“Football’s always been my life. Like I said, playing it, watching it…I like lots of different sports but football’s always been the one if you like…the love of my life. That’s me; that’s part of me”

(Janice, age 53, occasional attendee)

For female rugby union fans, sport also played a critical role in their everyday lives, with many drawing on the family to illustrate the importance that the club held for them, for example:

“In order of priority it’s sort of, it’s (Leicester) Tigers and then it’s my other half and then it’s the kids and the grandkids, you know, and everybody, they all know it. They’ve been told that that’s the order of importance”

(Julia, age 68, season ticket holder)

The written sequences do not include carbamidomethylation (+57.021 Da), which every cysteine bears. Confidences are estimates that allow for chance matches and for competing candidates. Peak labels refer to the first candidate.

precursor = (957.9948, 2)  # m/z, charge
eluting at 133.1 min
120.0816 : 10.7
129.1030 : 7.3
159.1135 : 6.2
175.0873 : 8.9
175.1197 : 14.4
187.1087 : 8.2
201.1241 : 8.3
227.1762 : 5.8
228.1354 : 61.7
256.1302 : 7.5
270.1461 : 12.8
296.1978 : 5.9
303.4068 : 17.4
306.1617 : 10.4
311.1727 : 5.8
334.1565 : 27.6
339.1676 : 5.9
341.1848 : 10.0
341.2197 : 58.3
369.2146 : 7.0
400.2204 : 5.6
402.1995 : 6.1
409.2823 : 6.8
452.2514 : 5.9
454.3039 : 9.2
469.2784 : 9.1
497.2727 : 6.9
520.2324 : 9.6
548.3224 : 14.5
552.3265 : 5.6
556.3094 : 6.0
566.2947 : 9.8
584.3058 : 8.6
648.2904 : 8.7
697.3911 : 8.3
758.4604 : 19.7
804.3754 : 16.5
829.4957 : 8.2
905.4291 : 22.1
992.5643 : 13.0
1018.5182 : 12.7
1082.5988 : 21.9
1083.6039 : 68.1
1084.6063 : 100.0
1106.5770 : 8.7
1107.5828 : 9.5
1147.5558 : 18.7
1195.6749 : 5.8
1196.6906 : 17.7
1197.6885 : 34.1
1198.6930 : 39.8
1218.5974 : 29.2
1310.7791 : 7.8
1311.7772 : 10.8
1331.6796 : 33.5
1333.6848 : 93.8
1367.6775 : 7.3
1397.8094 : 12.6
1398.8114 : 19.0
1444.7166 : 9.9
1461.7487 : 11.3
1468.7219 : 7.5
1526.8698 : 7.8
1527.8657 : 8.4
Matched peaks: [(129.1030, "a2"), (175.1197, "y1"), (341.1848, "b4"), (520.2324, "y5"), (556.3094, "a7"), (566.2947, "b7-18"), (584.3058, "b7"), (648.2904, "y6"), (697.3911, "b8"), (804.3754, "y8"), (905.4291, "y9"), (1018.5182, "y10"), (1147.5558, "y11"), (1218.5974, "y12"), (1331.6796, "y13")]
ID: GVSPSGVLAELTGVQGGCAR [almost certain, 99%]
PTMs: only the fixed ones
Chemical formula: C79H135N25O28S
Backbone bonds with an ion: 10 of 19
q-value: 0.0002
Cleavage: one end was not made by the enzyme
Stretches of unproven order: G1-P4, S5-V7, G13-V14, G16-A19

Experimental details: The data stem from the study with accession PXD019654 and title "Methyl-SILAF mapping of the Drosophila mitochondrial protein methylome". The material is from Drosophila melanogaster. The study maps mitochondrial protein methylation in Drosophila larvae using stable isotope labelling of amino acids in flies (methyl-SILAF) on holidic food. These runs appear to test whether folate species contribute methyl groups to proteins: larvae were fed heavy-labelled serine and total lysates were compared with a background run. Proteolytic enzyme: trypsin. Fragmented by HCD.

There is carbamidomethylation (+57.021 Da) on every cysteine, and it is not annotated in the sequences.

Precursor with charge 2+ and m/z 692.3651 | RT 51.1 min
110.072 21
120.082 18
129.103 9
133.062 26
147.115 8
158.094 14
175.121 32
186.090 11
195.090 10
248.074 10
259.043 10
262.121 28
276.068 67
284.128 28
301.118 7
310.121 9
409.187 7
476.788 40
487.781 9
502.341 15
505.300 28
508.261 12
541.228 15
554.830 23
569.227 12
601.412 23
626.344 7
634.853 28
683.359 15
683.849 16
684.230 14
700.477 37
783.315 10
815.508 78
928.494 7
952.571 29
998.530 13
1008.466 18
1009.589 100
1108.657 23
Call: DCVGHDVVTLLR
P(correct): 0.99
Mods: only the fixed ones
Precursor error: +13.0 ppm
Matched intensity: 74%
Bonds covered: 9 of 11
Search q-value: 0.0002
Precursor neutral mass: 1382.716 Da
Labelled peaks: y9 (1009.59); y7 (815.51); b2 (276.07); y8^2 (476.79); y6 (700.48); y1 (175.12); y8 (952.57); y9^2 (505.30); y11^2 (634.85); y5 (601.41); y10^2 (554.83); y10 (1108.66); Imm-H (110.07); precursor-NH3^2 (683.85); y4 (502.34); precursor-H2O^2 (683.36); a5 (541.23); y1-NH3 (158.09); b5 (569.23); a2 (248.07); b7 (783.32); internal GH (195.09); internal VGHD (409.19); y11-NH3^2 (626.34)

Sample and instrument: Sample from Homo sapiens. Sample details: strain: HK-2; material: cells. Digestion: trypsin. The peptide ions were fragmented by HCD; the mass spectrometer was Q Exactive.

Sport could also produce extremes in terms of emotional responses, depending on the match day results. Given the amount of time that ‘hot’ fans devote to their clubs and the impact results usually had on their mood, relations with close relatives were also affected. For example, because the club formed such a significant part of their lives, organising other activities became extremely complicated, with some describing how family weddings needed to be planned carefully not to coincide with football. Some of the intense ‘hot’ football fans also confessed that they could not enter a relationship with a supporter who did not follow the same club. As one female fan put it: “It’s a big part of my life, and if he can’t accept me as a Leicester fan then I’m afraid I don’t want to know you, sort of thing” (Deborah, age 51, member). Many ‘hot’ female fans also had rooms or even a home dressed in club colours and products, with some of the football women sporting tattoos of the club to demonstrate their allegiance.